The boundary of what you know is not your skull.

The mind doesn’t bother storing information that is reliably in the world.

Most of what I’m talking about today is going to be about what we know, what we can see almost instantly, rather than what we deduce. And so most of what I talk about today is going to share this quality—things we’d expect to be learned are hardwired. Things we’d expect to be inside the head, are outside it.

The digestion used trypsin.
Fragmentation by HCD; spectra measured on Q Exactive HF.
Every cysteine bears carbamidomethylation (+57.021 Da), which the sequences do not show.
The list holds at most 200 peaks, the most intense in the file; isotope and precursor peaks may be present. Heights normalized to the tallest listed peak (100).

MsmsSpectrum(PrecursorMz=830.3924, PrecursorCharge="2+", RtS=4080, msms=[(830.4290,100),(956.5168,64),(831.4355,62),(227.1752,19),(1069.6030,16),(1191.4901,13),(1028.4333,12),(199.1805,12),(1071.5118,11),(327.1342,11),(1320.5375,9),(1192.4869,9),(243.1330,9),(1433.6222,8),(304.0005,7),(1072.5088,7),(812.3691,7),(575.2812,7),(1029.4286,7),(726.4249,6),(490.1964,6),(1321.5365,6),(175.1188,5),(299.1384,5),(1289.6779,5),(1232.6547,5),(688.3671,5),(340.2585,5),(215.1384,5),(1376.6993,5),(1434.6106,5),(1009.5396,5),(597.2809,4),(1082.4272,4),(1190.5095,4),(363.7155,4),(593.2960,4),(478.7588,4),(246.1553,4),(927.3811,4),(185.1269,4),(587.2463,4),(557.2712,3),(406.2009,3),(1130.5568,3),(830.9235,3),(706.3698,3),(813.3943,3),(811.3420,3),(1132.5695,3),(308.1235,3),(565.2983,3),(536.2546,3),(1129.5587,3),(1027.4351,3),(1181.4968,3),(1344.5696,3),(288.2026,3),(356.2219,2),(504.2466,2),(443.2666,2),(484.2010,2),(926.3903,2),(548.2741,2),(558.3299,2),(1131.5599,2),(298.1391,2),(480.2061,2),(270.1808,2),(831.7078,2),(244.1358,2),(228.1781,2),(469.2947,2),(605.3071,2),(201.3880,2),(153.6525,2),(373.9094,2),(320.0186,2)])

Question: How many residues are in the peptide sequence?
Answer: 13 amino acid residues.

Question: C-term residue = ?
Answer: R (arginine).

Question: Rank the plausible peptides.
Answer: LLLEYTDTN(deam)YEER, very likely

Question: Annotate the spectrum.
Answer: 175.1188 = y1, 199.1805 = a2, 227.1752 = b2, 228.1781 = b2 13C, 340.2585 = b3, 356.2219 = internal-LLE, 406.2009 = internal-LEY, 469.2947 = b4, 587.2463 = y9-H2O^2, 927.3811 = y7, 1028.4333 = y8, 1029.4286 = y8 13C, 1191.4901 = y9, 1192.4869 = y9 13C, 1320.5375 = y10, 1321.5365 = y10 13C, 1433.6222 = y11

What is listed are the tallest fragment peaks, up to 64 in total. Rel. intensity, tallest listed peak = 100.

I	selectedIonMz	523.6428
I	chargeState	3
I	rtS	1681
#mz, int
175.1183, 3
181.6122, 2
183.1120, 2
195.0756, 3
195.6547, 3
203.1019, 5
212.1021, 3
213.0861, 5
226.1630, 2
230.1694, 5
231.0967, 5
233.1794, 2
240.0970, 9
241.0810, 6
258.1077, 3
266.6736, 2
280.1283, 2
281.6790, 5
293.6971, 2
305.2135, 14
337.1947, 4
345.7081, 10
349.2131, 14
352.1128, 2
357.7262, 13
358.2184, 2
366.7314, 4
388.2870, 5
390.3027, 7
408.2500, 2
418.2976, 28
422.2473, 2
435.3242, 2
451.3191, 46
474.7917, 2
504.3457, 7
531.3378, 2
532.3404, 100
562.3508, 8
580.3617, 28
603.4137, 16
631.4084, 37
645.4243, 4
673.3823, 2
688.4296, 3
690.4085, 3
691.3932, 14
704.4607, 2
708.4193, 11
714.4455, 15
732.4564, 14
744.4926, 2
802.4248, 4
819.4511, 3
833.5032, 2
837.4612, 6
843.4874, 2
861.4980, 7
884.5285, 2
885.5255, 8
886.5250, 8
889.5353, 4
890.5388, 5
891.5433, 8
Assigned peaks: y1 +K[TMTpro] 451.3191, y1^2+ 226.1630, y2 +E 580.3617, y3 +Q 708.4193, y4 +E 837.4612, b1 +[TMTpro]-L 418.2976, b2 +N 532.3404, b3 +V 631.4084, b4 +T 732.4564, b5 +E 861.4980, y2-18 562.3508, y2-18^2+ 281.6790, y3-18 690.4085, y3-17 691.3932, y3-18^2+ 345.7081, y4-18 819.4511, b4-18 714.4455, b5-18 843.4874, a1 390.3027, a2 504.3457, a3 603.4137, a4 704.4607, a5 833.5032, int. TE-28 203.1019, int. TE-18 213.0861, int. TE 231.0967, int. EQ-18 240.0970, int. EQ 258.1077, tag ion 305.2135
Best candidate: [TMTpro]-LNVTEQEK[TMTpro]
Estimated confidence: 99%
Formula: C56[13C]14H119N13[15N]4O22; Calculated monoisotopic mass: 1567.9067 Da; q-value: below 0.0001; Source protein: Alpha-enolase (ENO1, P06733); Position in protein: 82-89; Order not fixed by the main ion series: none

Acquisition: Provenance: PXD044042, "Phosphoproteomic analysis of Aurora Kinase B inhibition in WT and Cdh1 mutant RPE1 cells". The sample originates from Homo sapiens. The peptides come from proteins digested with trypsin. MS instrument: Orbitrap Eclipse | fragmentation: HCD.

And if there’s anything else everything rests on, it’s that perception isn’t an event, a thing that happens just like that. It’s a process. Hearing and seeing are a series of deductions about the world.

Deductions that happen quickly, what I just called “knowing” is preconscious and you don’t notice it happening. What happens later is conscious. You do it deliberately, but it’s slower.

Slower and faster doesn’t really capture the vastly different subjective feeling between these two ends of the perception process, so let’s look at another example.

Matt Webb, S&W, posted 2006-04-13 (talk on 2006-02-08)